Friday, March 31, 2023

REVIEW: 'The Power' - The Development of Powers Changes Jos, Roxy and Allie's Lives in 'A Better Future Is In Your Hands'

Amazon's The Power - Episode 1.01 "A Better Future Is In Your Hands"

Across the world teenage girls are experiencing a strange sensation beneath their collarbones, a tingling in their hands and sudden jolts of electricity sparking from their fingertips. This new power is an agent of both liberation and destruction.

"A Better Future Is In Your Hands" was written by Naomi Alderman and directed by Logan Kibens

Across the world, teenage girls suddenly develop the ability to emit electricity. Despite that, there is really no uniformity across the storytelling. It's odd. The narrative is clearly divided to focus on a select group of characters throughout the planet. It's not contained to one sole environment. That provides the opportunity for many different reactions to occur. However, the pace is so glacial while the experience and confusion are largely the same. It's annoying. Yes, the underlying message about female empowerment is strong. It more than likely will become even more pronounced as the series develops. The story promises a radical shift in societal power dynamics. That's teased through an in media res opening that features flashes of events to come. It's mostly unnecessary. That's annoying too. It doesn't particularly feel like the story is being driven with much purpose. Instead, it's all about this big idea. The execution needs to measure up to that ambition. The stakes are high. So much is promised. The experience isn't uniformly the same. The powers develop at different times. When Jos starts questioning what's happening to her, another girl at her school already has two weeks of experience. They work together to overpower a street light. Sure, that may have unintended consequences of knocking out power elsewhere. However, it's a display of their power. They are now suddenly capable of so much more. They have an answer as to why metal detectors suddenly fail and why people near them suffer from static electricity jolts. Before that, Jos is nothing more than the jaded daughter of the Mayor of Seattle. She views her mother as a hypocrite who doesn't genuinely believe in the issues she supported in order to get elected. Her mother is never given an opportunity to provide an alternative perspective either. Everything is grounded in Jos' perspective. This is happening to her. As such, she gets to be the focal point. That's true in her particular segment of the story. That's only a quarter of the overall episode. Jos shares similarities with Roxy as they are both the daughters of powerful people. Jos lives openly with that experience while Roxy is never acknowledged officially. Set in London, her story is the most outwardly going for laughs. It's a weird tonal whiplash. As such, it's jarring when everything suddenly turns to the brutal murder of her mother. Her family rallies behind her. However, the audience really has no context for why any of this is happening. It's clear and concise when detailing how her emotions fuel her burgeoning powers. That plays out a couple of times. It comes after her father tells her she is too emotional. That's seen as a hindrance to her ability to do the job she wants. She needs comforting afterwards. She seeks support from her family even though they don't always want her around. Part of it comes through the context of gender. But it's also just an extremely exaggerated dynamic that almost comes across as satire. That's confusing.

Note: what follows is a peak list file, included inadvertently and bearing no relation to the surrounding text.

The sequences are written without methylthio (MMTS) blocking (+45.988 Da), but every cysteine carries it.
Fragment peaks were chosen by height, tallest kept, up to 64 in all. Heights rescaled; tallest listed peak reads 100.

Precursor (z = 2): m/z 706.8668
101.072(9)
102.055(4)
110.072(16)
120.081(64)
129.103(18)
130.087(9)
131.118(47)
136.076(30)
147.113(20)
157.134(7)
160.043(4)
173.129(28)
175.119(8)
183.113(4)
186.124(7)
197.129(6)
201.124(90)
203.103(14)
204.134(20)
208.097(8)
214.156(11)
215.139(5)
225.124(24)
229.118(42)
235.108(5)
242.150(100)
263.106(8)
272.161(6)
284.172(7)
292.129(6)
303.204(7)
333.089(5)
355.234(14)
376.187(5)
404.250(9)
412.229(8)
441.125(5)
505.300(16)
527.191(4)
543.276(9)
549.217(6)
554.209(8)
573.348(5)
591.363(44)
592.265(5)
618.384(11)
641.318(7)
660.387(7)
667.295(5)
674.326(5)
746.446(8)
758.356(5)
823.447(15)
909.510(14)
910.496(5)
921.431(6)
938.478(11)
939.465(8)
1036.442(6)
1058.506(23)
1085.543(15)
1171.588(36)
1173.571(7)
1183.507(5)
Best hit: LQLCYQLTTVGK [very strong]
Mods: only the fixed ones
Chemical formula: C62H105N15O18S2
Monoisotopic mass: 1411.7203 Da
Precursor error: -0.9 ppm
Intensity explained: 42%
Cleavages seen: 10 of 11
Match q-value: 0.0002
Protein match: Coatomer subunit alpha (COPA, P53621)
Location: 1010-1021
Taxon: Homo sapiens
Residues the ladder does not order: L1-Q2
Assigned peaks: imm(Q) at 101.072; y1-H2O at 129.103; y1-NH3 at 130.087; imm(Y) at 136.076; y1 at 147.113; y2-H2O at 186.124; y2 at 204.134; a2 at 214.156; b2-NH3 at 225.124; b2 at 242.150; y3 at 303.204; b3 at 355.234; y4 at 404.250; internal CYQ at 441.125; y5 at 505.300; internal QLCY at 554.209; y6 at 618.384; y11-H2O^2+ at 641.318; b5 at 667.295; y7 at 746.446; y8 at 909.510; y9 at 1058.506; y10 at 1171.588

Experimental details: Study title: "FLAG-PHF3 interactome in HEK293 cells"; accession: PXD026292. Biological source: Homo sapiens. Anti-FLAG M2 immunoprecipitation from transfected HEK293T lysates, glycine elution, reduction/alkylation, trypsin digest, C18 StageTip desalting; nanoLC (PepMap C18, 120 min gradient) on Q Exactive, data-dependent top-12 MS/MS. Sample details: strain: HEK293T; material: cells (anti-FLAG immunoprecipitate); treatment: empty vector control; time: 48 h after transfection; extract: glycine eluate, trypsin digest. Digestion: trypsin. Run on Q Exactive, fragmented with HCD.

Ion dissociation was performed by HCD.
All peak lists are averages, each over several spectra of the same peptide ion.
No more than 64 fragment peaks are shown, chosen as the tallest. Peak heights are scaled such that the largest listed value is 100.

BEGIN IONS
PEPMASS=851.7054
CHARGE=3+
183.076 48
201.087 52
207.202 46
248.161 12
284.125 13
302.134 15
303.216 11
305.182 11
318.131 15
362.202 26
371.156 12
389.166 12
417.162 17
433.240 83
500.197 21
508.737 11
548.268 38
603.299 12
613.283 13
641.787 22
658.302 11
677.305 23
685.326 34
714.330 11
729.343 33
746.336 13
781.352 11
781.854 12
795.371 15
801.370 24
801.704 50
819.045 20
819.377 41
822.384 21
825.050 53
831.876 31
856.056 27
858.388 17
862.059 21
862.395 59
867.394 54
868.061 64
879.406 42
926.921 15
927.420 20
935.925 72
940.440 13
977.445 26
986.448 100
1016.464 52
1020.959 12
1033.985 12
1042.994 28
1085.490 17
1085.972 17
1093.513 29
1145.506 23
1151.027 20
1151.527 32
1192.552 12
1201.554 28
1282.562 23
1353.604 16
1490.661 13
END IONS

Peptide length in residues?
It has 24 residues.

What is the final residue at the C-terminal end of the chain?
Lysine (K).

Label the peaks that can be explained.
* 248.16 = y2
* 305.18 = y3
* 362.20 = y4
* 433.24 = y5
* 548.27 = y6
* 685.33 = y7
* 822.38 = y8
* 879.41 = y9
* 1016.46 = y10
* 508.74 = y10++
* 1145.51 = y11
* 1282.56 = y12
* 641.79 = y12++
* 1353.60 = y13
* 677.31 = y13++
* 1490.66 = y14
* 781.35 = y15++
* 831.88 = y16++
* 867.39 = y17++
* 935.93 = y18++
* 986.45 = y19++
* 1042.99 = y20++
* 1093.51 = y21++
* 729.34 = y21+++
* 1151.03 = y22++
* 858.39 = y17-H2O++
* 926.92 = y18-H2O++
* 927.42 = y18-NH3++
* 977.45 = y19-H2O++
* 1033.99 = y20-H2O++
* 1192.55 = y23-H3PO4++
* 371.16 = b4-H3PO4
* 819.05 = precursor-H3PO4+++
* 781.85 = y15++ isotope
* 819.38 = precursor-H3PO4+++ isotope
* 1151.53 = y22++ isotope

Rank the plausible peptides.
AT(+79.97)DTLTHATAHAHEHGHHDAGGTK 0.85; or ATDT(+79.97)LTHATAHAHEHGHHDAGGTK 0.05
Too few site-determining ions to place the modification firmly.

Meanwhile, Allie's experience with the power is incredibly different than the other teenagers spotlighted. She hears a voice offering her guidance. That provides a sense of narration to the proceedings. That provides a comfort to Allie when she needs it the most. She is traumatized because her foster father is abusing her. Her foster mother is willfully ignorant to it. When Allie retakes her voice, she is immediately silenced for not saying the right things. This couple wants to control what she believes. The voice could be seen as a nurturing presence that allows Allie to come into her own power. It also serves as an explanation for how this evolution occurs. It's just as natural as the existence of an electric eel. Allie seeks out that display of power. It has now become present within her. This is what makes her unique. She uses it to kill her abuser. She takes her power back. She will never submit to his abuse ever again. She doesn't have to. She is strong enough to resist. All it takes is the right push. After that, she's on the run. She survives because of the guidance she receives. That could suggest how the development of these powers is connected in some larger way. This action has to be taken so Allie is available for what comes next. It's so specific to Allie though. As such, it defines her story while leaving everyone else isolated in the wake of these developments. And finally, Tunde is the sole male character to command a central story. That too is unnecessary. It's meant to convey how those without powers react to those who are suddenly capable of so much. But it's mostly about the tragedy he is meant to witness because people lose control. He is eager to get the scoop on this story. His friend has put in the hard work and resources to develop it. She is invited to a compound where women display their powers. When Tunde enters, he spies on these personal moments. His presence is essentially a threat to their existence. They respond accordingly. His friend gets caught in the crossfire. She suffers. It's still all about his personal reaction. Sure, he could very well be a crucial ally who uplifts the voices within this community. That's not the basis for his story. That's not how he is introduced. As such, it's difficult to be reassured about what the narrative is hoping to achieve. His life experiences are different than the stories set in Seattle and London. That's notable. And yet, it's difficult to sell the rationale behind centering him over a woman from this corner of the world. That complexity may come at some point. Right now though, the show is simply too scattered without enough driving purpose to convince the audience that every single development is crucial and building to something greater. It all has to function as an overall piece. Instead, the various stories clash with one another to the point where none can accomplish the necessary momentum to make the big twists resonate.